Venezuela President Accuses TikTok of Censoring His Account

During a live broadcast on June 30th, Venezuela’s socialist dictator, Nicolás Maduro, claimed that the Chinese social media company TikTok had banned his account.

Maduro said that there is a worldwide censorship effort underway and that social media sites throughout the world are working together to destabilize him and his government.

His socialist regime has engaged in mass censorship operations targeting every type of media in Venezuela and has systematically cracked down on freedom of speech throughout the past twenty years.

Maduro claimed that he and his wife, Cilia Flores, were live-streaming on TikTok and was shut down by the social media giant. He said censoring him would not stop him.  

Maduro’s TikTok account is active, and he has not shown any proof to back up his charges.

In an effort to rebrand himself, Maduro has heavily used TikTok, where he presents himself as a more humane and approachable figurehead, away from the traditional red tones and Soviet-inspired imagery associated with his Socialist Party of Venezuela (PSUV).

The Venezuelan dictator has been responsible for a long list of human rights crimes, and Venezuela has collapsed under his rule. The rebranding is an attempt to divert attention from these atrocities. Nearly 8 million Venezuelans have left the country in the last decade, making Maduro’s government the largest migratory catastrophe in the region.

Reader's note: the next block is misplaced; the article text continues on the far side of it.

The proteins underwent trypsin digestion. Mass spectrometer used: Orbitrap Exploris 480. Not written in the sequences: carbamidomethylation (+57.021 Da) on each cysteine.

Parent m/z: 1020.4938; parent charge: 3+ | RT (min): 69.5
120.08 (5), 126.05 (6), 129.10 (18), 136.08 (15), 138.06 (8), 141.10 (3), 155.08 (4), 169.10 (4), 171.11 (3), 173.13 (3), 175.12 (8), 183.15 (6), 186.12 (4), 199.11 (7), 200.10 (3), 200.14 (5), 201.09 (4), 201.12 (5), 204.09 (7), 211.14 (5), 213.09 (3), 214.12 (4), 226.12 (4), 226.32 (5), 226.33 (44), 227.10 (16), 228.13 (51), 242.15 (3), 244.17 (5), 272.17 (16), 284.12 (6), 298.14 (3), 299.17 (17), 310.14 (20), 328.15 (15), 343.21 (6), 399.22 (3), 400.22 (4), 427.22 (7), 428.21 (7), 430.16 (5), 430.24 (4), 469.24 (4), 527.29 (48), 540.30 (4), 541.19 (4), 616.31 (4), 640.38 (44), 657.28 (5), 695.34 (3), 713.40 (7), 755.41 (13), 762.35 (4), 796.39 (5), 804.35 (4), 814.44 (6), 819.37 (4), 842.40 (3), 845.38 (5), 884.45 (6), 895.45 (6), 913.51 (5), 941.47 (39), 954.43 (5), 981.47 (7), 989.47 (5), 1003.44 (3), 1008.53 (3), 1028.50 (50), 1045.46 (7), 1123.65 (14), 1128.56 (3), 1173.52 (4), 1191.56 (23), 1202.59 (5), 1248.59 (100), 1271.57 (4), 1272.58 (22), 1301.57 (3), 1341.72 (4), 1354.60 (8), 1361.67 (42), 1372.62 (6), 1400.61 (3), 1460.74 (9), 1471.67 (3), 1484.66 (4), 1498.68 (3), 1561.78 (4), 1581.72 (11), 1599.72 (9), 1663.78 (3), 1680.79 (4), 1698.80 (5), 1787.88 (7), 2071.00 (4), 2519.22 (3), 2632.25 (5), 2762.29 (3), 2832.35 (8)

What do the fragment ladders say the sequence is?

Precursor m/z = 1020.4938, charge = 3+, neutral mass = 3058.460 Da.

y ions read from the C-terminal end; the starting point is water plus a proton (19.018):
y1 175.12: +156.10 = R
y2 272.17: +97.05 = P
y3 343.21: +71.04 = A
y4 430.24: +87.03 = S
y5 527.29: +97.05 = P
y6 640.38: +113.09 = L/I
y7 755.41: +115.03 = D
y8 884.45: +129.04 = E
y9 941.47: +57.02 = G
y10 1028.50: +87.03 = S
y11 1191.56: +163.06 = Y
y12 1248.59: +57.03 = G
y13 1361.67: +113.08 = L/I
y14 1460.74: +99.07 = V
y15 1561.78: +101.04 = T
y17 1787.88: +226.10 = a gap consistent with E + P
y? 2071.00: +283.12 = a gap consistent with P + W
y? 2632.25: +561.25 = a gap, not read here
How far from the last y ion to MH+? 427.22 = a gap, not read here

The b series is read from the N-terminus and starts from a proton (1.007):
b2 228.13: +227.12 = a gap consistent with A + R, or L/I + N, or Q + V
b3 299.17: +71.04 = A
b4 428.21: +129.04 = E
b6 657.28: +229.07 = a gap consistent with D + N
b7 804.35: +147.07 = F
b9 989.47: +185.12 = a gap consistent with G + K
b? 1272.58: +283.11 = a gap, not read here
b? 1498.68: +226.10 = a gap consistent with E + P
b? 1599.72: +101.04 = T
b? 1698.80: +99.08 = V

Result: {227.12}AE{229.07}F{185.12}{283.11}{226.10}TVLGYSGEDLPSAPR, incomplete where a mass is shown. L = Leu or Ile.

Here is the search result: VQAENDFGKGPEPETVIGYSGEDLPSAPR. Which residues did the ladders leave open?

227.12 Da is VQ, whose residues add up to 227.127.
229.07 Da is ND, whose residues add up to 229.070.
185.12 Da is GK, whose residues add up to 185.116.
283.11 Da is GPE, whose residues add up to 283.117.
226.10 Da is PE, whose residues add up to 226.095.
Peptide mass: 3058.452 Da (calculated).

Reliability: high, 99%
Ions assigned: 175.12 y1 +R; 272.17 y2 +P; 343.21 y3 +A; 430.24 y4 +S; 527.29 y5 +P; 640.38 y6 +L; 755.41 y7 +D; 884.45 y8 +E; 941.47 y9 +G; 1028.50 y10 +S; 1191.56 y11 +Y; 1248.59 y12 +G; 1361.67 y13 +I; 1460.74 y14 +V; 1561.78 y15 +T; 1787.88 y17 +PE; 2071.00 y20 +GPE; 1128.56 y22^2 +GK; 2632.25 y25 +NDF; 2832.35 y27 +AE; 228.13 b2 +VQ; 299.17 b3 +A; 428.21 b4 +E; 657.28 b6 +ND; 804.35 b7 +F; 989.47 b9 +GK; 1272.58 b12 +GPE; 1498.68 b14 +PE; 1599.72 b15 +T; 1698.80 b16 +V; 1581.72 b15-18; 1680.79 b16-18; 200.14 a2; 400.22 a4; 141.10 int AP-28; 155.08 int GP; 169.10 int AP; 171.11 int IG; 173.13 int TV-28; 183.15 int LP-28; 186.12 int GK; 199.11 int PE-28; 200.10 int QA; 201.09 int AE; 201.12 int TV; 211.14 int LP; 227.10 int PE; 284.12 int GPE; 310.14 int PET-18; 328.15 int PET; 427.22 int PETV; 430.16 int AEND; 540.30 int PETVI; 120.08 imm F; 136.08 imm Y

In reaction to the purported censorship efforts, Maduro gave the order for his supporters to inundate social media with information favorable to him.

The Maduro regime is allegedly utilizing the so-called censorship campaign and the government’s reaction to implement a coordinated strategy to influence the material and algorithms of social networking platforms to favorably portray Maduro and promote regime propaganda, according to local anti-censorship non-governmental organizations.

Throughout its almost 25 years in power, the Maduro dictatorship has banned over 500 news outlets in Venezuela.  

Members of Maduro’s administration have also taken use of the country’s judicial system to confiscate media companies’ assets and instruct internet service providers to disable websites in an effort to silence the opposition.

In April, the Inter-American Press Association (IAPA) said that Venezuela is experiencing an information blackout as a result of the government’s crackdown on local television and radio stations and the absence of independent printed media. Another finding by the IAPA was that independent publications under Maduro were compelled to go online, where they are now censored by the socialist government.